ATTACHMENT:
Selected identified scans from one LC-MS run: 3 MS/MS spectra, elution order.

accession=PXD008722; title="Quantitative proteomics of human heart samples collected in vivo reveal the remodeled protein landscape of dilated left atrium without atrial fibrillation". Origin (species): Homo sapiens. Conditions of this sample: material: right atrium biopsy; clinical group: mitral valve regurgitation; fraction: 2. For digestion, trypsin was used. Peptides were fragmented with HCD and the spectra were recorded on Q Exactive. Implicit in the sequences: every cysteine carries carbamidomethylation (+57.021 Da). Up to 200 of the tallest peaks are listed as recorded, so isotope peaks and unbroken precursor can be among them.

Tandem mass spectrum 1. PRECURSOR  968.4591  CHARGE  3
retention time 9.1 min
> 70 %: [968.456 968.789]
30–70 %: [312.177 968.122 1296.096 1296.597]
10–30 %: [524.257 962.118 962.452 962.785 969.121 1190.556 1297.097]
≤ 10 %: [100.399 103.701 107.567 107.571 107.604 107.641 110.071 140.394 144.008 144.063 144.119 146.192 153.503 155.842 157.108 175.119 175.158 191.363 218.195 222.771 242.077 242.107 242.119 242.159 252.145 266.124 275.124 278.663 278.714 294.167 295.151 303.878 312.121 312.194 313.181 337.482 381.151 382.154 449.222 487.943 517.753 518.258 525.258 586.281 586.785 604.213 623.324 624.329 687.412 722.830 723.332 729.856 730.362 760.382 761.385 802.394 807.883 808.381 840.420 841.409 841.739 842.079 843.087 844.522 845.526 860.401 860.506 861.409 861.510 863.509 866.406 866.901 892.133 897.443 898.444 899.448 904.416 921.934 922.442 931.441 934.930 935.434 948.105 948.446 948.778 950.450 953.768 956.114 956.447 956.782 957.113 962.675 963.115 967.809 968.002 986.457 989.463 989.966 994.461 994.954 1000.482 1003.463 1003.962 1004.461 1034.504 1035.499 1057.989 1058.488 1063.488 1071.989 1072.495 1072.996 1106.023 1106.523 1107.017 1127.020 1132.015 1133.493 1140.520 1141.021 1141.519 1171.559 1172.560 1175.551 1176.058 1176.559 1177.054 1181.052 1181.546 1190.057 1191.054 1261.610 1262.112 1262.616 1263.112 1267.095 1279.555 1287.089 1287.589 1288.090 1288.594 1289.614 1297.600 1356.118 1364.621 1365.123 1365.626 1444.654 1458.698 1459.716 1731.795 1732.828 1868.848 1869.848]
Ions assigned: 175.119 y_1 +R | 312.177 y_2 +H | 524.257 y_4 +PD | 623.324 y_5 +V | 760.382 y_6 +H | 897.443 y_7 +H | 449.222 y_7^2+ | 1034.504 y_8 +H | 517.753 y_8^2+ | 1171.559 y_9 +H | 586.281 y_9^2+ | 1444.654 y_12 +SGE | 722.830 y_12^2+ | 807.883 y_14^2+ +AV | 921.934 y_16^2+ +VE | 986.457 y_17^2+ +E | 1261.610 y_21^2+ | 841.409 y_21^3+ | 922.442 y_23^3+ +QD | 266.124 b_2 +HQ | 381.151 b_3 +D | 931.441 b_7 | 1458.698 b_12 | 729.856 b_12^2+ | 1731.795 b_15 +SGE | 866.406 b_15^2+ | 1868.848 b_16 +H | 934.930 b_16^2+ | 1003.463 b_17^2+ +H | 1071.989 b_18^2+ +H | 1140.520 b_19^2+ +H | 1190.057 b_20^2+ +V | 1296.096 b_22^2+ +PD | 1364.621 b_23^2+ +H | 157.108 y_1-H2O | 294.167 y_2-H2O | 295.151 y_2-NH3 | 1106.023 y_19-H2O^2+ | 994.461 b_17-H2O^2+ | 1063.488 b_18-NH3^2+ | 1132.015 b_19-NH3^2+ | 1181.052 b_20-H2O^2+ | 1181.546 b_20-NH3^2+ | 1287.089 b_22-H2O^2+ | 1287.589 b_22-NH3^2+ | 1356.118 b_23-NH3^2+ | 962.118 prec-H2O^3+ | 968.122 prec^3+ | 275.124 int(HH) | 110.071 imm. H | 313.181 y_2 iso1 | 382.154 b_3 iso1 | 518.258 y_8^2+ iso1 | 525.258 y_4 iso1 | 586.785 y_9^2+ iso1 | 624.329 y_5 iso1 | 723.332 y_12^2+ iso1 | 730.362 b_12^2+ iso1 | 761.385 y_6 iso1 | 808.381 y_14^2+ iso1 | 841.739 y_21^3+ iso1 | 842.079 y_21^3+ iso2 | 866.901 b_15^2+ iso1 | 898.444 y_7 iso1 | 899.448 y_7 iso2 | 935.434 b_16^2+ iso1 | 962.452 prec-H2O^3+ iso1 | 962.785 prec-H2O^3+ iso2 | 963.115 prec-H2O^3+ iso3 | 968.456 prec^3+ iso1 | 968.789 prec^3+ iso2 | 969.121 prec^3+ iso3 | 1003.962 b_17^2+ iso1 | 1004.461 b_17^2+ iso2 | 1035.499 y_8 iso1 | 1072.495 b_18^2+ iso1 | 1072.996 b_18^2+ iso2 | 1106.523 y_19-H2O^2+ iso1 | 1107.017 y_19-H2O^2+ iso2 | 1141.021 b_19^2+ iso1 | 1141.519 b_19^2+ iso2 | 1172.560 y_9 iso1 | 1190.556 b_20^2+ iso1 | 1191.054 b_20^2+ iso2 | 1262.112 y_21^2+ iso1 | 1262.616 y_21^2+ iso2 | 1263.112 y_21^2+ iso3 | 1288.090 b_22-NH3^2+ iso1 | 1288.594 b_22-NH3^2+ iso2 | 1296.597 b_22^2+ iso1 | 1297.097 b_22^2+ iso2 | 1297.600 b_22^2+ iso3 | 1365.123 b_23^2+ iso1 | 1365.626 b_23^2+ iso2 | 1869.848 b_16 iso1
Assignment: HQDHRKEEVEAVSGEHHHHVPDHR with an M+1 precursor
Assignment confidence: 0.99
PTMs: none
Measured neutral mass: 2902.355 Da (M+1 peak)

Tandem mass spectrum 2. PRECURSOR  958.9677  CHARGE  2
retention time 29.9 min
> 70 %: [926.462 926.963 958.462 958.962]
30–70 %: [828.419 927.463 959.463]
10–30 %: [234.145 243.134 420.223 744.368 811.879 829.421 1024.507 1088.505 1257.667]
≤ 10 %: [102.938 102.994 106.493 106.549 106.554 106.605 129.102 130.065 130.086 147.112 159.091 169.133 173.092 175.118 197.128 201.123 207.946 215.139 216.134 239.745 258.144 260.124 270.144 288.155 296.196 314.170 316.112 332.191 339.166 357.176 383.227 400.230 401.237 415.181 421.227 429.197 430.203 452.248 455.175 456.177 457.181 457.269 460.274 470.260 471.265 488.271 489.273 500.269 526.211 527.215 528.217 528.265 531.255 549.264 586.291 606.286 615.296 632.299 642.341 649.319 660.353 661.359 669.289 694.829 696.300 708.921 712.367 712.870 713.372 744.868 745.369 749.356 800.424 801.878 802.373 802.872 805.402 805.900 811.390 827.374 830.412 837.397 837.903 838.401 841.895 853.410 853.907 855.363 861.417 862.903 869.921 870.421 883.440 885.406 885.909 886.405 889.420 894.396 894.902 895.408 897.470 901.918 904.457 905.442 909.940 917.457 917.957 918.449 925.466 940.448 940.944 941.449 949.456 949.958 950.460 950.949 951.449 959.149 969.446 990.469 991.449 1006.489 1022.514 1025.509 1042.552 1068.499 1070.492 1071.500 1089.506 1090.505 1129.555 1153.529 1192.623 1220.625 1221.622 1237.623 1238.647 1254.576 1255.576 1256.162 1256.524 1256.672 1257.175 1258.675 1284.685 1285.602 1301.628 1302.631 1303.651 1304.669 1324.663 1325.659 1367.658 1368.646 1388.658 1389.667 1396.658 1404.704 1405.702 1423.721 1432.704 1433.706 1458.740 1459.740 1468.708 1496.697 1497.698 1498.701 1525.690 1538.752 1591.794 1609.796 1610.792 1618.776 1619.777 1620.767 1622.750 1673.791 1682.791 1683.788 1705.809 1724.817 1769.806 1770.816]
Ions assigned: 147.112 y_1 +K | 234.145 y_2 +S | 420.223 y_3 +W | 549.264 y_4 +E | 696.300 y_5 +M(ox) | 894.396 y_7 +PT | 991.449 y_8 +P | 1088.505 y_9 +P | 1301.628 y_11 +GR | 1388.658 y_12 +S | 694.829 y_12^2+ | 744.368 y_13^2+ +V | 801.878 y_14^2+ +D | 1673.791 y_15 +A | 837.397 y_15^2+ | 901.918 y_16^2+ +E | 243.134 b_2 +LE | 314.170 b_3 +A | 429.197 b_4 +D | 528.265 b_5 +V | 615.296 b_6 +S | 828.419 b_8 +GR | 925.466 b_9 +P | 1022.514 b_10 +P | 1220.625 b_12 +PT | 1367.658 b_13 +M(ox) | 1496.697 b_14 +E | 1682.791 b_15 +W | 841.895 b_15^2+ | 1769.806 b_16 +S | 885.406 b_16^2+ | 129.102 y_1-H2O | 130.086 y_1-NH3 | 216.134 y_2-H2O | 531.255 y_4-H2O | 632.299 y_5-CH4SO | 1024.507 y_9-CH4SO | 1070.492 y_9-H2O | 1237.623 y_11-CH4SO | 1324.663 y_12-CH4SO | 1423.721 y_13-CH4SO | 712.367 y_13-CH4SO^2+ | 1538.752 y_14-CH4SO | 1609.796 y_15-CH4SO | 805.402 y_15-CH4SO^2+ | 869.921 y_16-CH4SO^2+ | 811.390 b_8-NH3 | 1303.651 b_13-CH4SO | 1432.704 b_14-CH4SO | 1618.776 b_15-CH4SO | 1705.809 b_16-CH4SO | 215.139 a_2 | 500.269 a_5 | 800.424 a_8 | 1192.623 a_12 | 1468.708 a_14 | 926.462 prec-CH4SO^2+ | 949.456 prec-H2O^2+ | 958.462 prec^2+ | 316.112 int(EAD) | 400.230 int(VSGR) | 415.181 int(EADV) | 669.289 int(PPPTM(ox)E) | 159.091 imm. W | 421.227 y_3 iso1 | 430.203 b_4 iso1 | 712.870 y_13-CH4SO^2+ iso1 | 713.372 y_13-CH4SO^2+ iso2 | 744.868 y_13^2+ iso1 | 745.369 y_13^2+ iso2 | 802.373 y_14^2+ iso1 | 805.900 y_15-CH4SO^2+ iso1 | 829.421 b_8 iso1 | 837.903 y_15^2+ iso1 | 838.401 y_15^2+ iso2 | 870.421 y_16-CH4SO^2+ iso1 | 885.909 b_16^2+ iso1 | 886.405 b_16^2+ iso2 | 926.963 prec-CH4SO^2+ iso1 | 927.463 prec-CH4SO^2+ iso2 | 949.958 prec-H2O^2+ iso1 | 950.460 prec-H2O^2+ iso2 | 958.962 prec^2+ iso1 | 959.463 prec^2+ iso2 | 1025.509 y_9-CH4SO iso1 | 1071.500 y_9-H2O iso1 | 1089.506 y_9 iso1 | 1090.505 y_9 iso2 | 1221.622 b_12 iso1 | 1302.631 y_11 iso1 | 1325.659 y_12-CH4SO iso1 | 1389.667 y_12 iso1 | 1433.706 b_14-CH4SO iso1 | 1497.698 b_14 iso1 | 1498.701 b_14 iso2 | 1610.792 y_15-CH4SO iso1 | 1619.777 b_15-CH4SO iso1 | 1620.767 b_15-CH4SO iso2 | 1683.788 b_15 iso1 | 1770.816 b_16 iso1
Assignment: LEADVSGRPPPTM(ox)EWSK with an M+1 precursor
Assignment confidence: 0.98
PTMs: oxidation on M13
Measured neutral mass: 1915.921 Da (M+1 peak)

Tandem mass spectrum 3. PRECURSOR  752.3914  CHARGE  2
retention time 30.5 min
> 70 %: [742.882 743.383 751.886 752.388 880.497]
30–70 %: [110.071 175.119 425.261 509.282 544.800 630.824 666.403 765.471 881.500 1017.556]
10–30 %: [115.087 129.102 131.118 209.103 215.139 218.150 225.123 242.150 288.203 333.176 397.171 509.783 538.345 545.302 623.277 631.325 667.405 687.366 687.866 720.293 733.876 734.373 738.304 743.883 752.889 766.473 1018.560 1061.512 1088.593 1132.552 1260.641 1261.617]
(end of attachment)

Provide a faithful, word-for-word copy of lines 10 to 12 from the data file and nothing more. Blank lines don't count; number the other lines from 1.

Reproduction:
Assignment: HQDHRKEEVEAVSGEHHHHVPDHR with an M+1 precursor
Assignment confidence: 0.99
PTMs: none